Many practice owners will already be aware that it is against the law to discriminate against someone because of certain protected characteristics. These are:

  • Age

  • Disability

  • Gender reassignment

  • Marriage and civil partnership

  • Pregnancy and maternity

  • Race

  • Religion or belief

  • Sex

  • Sexual orientation.

However, discrimination at work can take different forms and one such form is harassment. Individuals can sometimes suffer harassment in workplace in relation to protected characteristics. Even when the harassment comes from third parties such as patients, suppliers or other visitors to the workplace, practice owners may still be liable.

Often there is a lack of understanding as to what is considered harassment and therefore these types of issues are not always dealt with correctly and can lead to tribunal claims. In this article we take a look at the legal definition of harassment as defined within the Equality Act 2010.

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There are three types of harassment.

The first type, which applies to all the protected characteristics apart from pregnancy and maternity, and marriage and civil partnership, involves unwanted (unwelcome or uninvited) conduct which is related to a relevant characteristic and has the purpose or effect of creating an intimidating, hostile, degrading, humiliating or offensive environment for the complainant or of violating the complainant's dignity.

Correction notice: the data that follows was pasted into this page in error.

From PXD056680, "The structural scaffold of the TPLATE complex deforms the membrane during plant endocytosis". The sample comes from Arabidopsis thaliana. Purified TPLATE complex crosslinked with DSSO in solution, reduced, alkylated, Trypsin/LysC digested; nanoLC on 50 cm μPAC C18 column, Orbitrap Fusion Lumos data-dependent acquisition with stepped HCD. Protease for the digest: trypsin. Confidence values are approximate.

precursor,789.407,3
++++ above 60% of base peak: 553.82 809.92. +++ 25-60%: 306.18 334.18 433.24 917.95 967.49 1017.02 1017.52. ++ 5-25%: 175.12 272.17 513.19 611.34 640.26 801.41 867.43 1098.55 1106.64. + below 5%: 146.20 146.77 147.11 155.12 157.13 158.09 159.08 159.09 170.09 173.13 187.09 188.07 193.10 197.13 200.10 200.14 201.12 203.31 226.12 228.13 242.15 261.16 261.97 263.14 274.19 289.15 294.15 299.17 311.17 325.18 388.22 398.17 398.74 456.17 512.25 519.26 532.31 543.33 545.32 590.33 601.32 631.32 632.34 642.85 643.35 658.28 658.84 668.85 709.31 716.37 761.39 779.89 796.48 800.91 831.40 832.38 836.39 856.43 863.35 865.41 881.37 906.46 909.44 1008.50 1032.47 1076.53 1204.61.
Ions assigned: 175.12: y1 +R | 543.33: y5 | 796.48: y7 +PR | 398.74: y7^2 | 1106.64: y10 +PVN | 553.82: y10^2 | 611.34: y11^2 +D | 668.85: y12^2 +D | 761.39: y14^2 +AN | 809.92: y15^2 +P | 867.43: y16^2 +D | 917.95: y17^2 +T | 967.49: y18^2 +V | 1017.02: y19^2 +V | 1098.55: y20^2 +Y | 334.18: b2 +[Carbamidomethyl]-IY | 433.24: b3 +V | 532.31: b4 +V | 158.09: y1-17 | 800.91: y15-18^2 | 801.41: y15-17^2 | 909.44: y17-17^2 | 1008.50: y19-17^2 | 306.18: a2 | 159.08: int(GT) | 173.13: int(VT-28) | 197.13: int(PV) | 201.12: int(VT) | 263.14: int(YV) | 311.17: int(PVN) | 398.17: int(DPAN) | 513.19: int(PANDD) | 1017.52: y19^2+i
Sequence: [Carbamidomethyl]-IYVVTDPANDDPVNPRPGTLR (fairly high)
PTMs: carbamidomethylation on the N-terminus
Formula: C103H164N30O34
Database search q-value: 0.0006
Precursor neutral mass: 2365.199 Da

Harassment because of pregnancy or maternity is treated differently.

The second type is sexual harassment which is unwanted conduct of a sexual nature where this has the same purpose or effect as the first type of harassment.

The third type is treating someone less favourably because he or she has either submitted to or rejected sexual harassment, or harassment related to sex or gender reassignment.

Harassment can include a serious one-off incident or repeated behaviour. It can take the form of spoken or written words, imagery, gestures, mimicry, jokes (which people often refer to as 'banter'), pranks, or physical behaviour that affects the person.

The person being harassed might feel disrespected, frightened, humiliated, insulted, intimidated, threatened, or undermined. Even if the individual does not specifically ask for the behaviour to stop it would still be considered harassment.

There are examples given within the legislation which include:

  • A white worker who sees a black colleague being subjected to racially abusive language could have a case of harassment if the language also causes an offensive environment for her

  • An employer who displays any material of a sexual nature, such as a topless calendar, may be harassing her employees where this makes the workplace an offensive place to work for any employee, female or male

  • A shopkeeper propositions one of his shop assistants. She rejects his advances and then is turned down for promotion which she believes she would have got if she had accepted her boss's advances. The shop assistant would have a claim of harassment.

It is important that practice owners ensure that they challenge behaviour that could be considered harassment. As stated above, failure to act can result in tribunal claims from the individual who has been the victim of harassment.

Practices should have anti-harassment and bullying policies in place that provide clear guidance as to what is considered harassment and what employees can do if they feel that they are the victim of harassment.

You should follow your grievance and disciplinary procedures when dealing with these issues and do not ignore or simply pass off as 'banter' conduct that is unwanted, unwelcome or uninvited.